Silver Beach Road

by Robert P. Arthur
  • 10 - 60 minutes
  • 1 - 7 M or F

spoken word, High School, Reader's Theater, Theatrical Staging Possible, Touring


The book has all of the Robert P. Arthur’s skill and lovely, rhythmical language, but also a sense of loss of both life and love, the former viewed with both curiosity and indifference, the latter producing some of the author’s most moving love poems.

The sea is. however, ever-present, just like in his other works. It is his mother, father, deity, heaven, a place of love and death to escape to. Surrealism has its place, as does the seriocomic and other post-modern elements.

Available in Hard Copy only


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  • Hardcopy 14.97 Printed Copy Mailed to You

Play Details


The first forty pages of the book is a nakedly autobiographical look at the first ten years of the author’s life on the water on the Eastern Shore of Virginia. Written in gulps and fleeting drizzles or shadows, each section is written in its own style from high diction to short thrusts of tough-guy prose. Other poems in the book deal with a soul-less lover, a history of witchcraft in America, a series of poems about Appalachia of the 1960’s in dialect. Silver Beach Road is one of author Robert P Arthur’s most moving and beautiful works. Great verse for the stage.


From the Play

My head is lifting
A storm is
coming, hop scotching over the barrier
islands of the Atlantic coast.

Grandmother and Aunt Kate on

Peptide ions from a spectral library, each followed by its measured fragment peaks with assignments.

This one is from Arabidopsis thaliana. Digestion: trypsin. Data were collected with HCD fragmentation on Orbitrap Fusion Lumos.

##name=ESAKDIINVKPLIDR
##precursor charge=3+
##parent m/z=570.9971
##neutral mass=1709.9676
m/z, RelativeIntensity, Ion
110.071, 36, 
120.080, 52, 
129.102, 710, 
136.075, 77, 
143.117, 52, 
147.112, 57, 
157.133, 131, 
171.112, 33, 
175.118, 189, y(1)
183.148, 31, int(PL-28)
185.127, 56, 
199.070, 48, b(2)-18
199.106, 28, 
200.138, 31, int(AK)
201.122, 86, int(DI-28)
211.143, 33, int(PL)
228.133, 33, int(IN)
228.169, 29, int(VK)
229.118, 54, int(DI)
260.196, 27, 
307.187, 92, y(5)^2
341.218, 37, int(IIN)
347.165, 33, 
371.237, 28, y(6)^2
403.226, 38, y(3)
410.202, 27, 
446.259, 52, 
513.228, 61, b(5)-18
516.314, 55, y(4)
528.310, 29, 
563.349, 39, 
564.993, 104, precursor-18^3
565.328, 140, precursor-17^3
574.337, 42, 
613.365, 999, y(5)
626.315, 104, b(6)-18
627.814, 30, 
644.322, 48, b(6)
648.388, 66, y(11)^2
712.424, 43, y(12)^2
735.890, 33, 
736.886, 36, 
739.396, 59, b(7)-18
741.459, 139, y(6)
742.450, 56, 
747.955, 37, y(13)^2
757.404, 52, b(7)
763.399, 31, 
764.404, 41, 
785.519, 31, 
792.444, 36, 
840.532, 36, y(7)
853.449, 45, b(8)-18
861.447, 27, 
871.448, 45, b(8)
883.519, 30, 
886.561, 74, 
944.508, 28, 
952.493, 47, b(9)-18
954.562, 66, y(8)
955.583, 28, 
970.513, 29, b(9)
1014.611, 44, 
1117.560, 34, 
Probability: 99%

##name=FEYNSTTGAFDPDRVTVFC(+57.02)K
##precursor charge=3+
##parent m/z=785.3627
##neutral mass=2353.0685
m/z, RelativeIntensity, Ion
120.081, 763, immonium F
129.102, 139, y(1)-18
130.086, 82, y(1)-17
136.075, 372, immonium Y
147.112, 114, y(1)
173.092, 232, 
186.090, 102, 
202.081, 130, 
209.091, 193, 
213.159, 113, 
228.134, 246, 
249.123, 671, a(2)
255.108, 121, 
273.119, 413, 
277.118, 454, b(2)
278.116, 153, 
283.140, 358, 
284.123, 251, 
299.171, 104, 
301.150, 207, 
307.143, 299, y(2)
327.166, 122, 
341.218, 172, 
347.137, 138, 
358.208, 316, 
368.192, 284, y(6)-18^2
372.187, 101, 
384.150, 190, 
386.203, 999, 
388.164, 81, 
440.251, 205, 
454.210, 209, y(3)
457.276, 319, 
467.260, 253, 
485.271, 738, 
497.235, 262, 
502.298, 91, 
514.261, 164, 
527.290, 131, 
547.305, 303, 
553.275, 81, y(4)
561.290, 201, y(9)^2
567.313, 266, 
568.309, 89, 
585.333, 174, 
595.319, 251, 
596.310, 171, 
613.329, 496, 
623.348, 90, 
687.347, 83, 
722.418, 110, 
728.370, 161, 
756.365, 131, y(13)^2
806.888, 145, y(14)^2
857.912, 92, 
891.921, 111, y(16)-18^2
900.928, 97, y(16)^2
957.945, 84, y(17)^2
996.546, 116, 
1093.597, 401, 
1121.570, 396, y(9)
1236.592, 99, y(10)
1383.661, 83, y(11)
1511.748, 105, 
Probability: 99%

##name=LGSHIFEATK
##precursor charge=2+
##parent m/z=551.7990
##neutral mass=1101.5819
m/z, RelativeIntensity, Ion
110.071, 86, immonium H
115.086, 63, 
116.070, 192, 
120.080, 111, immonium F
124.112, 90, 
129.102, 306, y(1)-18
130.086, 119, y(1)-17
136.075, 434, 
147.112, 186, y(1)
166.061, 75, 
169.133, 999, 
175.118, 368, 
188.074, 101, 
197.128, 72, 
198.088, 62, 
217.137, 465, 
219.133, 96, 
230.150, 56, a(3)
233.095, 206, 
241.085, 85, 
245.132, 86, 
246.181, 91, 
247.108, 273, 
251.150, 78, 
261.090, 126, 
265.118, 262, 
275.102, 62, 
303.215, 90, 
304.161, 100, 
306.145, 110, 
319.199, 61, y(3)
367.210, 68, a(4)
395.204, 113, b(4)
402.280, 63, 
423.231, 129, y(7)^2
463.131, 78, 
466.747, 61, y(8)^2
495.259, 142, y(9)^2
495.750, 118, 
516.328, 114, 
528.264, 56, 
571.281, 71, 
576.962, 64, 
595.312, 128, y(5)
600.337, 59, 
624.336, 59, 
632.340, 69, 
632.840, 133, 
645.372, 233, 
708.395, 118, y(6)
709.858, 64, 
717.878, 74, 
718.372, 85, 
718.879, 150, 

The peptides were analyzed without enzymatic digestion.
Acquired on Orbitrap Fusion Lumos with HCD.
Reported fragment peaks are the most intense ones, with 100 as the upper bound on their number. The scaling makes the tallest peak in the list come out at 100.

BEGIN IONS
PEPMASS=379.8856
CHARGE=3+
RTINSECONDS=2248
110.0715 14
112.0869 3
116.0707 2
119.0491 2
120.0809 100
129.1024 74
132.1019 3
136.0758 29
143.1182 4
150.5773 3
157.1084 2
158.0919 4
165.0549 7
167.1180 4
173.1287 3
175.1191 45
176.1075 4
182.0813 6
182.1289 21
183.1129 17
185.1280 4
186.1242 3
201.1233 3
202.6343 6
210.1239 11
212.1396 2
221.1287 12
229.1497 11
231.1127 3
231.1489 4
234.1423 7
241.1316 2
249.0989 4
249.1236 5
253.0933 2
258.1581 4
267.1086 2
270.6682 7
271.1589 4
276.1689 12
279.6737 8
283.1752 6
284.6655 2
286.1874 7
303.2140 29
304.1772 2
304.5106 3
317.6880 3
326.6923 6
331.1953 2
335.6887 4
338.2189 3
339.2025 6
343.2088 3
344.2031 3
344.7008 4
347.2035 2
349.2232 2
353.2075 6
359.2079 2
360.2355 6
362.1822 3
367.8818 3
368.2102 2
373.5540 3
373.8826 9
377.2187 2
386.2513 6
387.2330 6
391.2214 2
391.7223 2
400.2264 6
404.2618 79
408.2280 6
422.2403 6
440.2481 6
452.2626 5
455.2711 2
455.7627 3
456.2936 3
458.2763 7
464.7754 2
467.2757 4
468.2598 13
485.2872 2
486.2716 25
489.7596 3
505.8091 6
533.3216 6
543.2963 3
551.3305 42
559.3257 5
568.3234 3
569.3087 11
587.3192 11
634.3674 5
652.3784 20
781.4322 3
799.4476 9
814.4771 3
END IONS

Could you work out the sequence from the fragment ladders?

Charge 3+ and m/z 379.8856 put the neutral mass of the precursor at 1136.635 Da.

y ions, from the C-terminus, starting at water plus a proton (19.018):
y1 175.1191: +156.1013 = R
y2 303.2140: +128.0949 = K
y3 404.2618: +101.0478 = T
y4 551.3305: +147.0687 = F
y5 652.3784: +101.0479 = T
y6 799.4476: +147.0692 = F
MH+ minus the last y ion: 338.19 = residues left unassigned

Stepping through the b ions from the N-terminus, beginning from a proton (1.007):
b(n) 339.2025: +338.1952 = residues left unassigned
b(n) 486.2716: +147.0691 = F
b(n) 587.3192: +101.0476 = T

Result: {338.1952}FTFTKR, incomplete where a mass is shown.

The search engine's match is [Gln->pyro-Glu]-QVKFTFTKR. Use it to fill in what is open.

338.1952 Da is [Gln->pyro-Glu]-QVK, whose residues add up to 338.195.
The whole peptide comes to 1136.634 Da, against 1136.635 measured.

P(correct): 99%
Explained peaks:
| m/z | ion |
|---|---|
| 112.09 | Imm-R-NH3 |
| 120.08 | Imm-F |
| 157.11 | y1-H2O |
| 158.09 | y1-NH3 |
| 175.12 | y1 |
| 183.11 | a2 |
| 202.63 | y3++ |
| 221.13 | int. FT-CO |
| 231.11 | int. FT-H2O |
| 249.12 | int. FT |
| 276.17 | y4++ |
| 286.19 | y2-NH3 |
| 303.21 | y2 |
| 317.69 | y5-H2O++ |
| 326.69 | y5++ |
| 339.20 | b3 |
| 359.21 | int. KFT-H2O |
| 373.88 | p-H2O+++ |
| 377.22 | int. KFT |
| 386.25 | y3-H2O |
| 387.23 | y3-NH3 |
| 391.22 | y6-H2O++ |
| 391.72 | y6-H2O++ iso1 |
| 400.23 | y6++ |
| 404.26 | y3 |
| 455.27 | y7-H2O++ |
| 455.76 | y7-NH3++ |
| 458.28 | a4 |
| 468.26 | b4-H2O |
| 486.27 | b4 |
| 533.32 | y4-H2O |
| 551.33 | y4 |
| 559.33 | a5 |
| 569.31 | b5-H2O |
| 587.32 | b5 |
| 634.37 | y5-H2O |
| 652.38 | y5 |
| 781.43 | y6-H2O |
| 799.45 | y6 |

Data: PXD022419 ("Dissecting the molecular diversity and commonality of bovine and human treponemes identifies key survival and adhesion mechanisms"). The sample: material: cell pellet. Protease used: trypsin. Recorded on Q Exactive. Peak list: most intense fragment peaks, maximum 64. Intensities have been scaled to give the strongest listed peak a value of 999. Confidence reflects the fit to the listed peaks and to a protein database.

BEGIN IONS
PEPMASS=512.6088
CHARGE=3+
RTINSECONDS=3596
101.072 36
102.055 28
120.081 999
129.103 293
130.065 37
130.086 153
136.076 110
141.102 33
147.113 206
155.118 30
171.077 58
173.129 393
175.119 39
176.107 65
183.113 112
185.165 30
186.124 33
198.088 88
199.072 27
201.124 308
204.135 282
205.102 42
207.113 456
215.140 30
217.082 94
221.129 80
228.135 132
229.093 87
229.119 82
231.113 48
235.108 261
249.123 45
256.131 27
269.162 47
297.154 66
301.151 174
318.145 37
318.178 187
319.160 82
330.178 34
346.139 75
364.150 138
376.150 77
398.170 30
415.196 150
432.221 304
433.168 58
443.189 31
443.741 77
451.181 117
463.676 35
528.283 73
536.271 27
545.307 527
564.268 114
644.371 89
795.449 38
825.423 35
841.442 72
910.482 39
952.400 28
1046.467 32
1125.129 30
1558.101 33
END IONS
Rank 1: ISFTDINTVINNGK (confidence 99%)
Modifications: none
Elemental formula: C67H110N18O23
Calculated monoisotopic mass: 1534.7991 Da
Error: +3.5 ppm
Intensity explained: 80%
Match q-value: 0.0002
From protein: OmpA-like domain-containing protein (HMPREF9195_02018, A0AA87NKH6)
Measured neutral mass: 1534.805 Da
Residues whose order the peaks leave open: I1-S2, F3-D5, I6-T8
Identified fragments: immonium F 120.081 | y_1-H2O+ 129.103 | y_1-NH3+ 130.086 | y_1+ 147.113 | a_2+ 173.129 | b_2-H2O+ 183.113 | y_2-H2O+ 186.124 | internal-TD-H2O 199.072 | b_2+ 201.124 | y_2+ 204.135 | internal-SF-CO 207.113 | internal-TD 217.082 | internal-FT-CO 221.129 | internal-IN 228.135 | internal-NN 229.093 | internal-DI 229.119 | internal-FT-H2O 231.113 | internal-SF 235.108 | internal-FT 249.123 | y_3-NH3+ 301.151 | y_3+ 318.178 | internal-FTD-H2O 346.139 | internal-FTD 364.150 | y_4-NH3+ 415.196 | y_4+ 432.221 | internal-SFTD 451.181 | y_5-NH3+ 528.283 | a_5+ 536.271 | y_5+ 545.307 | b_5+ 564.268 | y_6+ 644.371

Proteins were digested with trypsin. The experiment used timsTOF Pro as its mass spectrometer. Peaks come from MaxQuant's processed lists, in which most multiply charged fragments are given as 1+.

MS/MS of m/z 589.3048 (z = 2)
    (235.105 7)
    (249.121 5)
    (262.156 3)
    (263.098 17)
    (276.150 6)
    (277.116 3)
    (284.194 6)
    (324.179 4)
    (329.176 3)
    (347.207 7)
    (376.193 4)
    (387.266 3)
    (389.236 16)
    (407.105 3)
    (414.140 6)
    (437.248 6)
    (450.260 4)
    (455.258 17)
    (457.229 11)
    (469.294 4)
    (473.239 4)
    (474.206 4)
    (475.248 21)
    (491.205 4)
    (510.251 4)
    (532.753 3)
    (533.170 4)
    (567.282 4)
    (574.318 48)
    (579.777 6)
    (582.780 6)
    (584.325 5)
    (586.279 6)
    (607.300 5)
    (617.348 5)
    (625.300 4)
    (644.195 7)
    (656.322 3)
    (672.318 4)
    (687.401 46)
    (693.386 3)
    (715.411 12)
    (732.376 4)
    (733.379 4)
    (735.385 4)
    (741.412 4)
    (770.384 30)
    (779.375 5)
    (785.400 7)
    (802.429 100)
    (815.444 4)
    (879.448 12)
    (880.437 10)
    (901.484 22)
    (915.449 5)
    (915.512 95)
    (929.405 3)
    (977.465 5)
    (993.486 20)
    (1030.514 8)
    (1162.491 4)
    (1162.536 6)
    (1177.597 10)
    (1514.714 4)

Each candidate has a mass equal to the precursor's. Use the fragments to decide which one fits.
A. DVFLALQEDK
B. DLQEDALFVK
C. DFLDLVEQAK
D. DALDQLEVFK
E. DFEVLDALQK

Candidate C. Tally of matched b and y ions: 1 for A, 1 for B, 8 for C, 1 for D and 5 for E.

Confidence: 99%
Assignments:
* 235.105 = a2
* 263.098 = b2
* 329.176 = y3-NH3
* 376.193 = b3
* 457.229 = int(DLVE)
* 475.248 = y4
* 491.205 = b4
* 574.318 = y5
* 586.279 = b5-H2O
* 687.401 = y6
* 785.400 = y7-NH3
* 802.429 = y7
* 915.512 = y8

the front porch, grandmother
tired of losing, walks behind Kate’s
chair, grabs her hair and pulls
her over backwards

There is a hole in the universe,

the sky tilting, exploding
with thunder and jagged lightning.
They are both on the floor, biting ears
and noses, eighty-five years old and covered
with blood, thrashing each other,
dresses up to their waists, rolling
screaming, glasses broken, their hands
squeezing each other’s throats

There is a hole in the universe,

whole buckets of panic washing
down on me, until a black sky
brings a colossus of rising storm
sweeping over the peninsula,
across the great stone road
and fields of blowing corn,
now drenched in sharpened
drops of rain that
rip into me, gone dark
with terror of who
I am and from where
I’ve come,
brought up by Thunder and Lightning
There’s nothing in the world that
can ever fix some things that go wrong
The shortest way to somewhere else is through a tombstone
said Great Uncle Len, on course to the gong buoy of dying,
backhanding a radio through a living room window,
the sun arising ashore from behind a mess of Old Norse fura
to a storming front of ghosts of summer
Moments after, my cousin Sally
showed me herself naked through
an open bedroom door
when I looked up from shelling peas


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